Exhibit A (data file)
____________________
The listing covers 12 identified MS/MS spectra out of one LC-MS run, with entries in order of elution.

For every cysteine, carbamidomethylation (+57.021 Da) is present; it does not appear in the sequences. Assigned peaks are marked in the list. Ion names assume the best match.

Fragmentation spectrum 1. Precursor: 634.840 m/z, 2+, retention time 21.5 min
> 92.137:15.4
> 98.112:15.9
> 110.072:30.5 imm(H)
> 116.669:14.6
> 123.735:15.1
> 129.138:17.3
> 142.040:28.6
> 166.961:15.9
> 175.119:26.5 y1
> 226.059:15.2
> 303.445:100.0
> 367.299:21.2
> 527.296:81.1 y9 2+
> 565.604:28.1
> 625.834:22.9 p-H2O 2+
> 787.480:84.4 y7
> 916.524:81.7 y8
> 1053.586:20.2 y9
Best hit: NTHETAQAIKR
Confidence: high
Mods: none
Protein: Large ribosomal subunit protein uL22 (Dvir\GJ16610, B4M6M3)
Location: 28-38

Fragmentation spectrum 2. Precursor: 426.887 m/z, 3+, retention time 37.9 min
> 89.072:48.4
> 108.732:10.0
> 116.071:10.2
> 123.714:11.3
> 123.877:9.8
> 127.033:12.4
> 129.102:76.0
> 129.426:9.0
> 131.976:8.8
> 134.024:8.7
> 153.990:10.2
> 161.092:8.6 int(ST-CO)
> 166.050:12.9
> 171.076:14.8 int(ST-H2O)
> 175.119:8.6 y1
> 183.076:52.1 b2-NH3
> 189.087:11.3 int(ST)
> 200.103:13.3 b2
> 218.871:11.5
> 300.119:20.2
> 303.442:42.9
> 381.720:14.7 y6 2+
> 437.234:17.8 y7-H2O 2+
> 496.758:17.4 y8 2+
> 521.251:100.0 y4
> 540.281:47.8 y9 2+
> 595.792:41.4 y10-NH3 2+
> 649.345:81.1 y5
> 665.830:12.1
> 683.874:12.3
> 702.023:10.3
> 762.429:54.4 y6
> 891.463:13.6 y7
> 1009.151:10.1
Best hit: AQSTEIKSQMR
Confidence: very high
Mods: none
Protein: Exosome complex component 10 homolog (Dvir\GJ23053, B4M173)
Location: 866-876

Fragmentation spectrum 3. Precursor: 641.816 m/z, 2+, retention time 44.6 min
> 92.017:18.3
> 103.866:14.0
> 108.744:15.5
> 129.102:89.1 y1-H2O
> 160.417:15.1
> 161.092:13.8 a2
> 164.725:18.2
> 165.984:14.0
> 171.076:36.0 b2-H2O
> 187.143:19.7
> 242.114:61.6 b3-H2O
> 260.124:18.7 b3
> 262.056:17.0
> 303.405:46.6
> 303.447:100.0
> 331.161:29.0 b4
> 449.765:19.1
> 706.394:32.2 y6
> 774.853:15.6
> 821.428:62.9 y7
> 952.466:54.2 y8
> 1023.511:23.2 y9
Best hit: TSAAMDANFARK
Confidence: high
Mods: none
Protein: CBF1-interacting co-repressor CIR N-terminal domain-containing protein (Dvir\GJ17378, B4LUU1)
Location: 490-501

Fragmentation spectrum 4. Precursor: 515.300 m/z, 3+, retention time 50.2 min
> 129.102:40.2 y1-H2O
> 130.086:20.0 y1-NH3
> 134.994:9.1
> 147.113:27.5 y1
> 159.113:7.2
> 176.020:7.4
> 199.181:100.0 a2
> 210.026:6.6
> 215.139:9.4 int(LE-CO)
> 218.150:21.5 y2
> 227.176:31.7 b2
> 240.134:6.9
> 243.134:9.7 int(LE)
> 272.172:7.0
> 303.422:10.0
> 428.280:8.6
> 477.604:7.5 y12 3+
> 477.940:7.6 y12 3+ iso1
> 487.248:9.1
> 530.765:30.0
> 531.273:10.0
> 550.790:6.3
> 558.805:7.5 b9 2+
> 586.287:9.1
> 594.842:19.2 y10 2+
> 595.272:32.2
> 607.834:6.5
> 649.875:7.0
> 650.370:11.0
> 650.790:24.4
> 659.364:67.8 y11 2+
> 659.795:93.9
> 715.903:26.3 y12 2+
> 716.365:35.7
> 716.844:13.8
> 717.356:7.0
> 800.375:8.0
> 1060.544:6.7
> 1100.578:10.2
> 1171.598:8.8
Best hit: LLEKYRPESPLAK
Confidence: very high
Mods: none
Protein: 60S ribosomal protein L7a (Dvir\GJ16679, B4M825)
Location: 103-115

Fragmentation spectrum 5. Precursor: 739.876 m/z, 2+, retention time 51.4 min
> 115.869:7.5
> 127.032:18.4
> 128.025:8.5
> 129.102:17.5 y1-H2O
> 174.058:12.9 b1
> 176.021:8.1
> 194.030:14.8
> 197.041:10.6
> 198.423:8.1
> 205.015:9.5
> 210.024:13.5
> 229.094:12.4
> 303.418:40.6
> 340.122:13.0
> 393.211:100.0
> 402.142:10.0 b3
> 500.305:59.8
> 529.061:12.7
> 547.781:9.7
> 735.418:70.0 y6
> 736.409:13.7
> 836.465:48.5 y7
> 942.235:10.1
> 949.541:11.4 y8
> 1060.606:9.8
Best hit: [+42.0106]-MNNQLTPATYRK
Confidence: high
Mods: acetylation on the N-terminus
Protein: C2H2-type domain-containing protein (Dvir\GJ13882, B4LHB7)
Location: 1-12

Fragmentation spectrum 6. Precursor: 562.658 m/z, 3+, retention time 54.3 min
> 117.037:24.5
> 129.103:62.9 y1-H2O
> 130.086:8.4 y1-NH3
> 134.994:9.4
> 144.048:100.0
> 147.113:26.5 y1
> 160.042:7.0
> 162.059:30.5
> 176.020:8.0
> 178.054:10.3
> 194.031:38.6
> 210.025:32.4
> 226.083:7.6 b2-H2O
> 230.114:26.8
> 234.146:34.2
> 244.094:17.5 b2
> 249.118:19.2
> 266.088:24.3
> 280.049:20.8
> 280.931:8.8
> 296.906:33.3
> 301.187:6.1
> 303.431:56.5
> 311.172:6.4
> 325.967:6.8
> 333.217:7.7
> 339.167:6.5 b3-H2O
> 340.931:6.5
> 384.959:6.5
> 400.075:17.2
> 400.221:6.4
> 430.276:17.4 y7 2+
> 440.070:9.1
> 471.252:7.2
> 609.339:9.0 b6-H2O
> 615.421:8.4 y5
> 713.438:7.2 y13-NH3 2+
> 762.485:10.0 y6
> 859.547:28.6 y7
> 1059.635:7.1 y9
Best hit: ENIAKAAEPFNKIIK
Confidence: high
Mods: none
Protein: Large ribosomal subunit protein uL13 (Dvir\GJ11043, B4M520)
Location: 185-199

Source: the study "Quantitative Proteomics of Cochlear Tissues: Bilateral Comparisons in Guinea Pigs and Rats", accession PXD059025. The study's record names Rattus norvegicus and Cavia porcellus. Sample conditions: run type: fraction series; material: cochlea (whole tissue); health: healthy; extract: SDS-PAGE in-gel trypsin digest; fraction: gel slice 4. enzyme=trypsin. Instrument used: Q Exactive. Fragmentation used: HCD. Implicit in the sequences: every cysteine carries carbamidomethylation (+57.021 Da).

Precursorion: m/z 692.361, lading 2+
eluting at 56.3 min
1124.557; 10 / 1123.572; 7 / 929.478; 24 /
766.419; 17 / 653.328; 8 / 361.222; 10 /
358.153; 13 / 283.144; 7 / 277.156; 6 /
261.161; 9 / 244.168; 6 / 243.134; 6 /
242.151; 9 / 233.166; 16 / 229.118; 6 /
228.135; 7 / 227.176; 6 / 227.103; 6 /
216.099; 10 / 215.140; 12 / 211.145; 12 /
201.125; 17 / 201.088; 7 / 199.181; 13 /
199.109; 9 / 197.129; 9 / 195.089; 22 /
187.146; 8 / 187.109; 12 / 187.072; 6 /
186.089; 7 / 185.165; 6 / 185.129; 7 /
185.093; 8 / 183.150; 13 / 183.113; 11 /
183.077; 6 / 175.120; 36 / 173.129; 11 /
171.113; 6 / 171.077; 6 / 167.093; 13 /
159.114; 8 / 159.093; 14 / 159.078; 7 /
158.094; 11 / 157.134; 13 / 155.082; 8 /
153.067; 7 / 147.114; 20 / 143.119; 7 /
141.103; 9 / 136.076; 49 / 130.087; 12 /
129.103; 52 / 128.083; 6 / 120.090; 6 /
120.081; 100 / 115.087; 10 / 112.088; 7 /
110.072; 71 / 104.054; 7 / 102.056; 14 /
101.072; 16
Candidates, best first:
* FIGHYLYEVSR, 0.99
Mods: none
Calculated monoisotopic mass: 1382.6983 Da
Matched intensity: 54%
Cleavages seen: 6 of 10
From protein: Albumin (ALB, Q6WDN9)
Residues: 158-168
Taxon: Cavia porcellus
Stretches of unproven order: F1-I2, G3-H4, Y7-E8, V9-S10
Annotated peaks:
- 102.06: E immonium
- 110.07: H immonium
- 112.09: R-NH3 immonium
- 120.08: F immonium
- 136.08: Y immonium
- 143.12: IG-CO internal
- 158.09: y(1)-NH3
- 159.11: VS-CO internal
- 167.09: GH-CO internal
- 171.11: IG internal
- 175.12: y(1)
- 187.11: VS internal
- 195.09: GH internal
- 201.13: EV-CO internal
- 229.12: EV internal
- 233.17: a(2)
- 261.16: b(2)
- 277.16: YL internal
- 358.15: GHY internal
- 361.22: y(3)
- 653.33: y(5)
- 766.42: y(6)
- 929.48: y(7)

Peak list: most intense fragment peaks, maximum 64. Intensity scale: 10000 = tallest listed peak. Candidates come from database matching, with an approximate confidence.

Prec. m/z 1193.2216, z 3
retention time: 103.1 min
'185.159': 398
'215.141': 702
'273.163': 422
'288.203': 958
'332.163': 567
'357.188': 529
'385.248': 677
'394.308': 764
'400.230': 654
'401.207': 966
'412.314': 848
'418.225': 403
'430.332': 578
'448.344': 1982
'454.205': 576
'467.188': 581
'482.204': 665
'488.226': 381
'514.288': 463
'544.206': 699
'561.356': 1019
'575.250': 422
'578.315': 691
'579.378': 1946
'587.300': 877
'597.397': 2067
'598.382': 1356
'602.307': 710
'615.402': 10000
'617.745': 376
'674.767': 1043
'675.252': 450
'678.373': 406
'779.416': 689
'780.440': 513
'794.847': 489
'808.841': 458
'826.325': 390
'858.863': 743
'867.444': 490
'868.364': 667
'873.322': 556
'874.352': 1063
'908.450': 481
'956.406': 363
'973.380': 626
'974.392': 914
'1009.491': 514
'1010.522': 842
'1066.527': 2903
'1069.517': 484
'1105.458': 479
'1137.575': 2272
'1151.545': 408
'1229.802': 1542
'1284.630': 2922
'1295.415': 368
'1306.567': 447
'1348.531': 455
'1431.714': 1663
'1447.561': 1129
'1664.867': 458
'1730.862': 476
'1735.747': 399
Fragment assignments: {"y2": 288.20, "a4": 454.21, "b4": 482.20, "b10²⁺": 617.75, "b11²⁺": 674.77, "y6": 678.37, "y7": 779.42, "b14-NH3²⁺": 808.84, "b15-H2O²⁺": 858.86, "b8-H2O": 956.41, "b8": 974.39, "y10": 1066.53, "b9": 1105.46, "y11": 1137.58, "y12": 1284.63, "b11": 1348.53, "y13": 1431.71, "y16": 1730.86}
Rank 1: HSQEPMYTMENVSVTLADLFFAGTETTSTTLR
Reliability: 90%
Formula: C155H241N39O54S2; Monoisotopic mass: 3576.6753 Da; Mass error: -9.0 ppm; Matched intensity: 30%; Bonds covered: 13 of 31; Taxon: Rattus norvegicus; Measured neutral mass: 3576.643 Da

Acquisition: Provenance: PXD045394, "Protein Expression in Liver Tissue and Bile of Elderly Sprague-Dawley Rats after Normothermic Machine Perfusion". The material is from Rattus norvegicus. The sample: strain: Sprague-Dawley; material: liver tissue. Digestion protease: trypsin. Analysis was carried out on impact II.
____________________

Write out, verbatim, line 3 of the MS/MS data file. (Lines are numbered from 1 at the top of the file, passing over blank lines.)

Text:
Fragmentation spectrum 1. Precursor: 634.840 m/z, 2+, retention time 21.5 min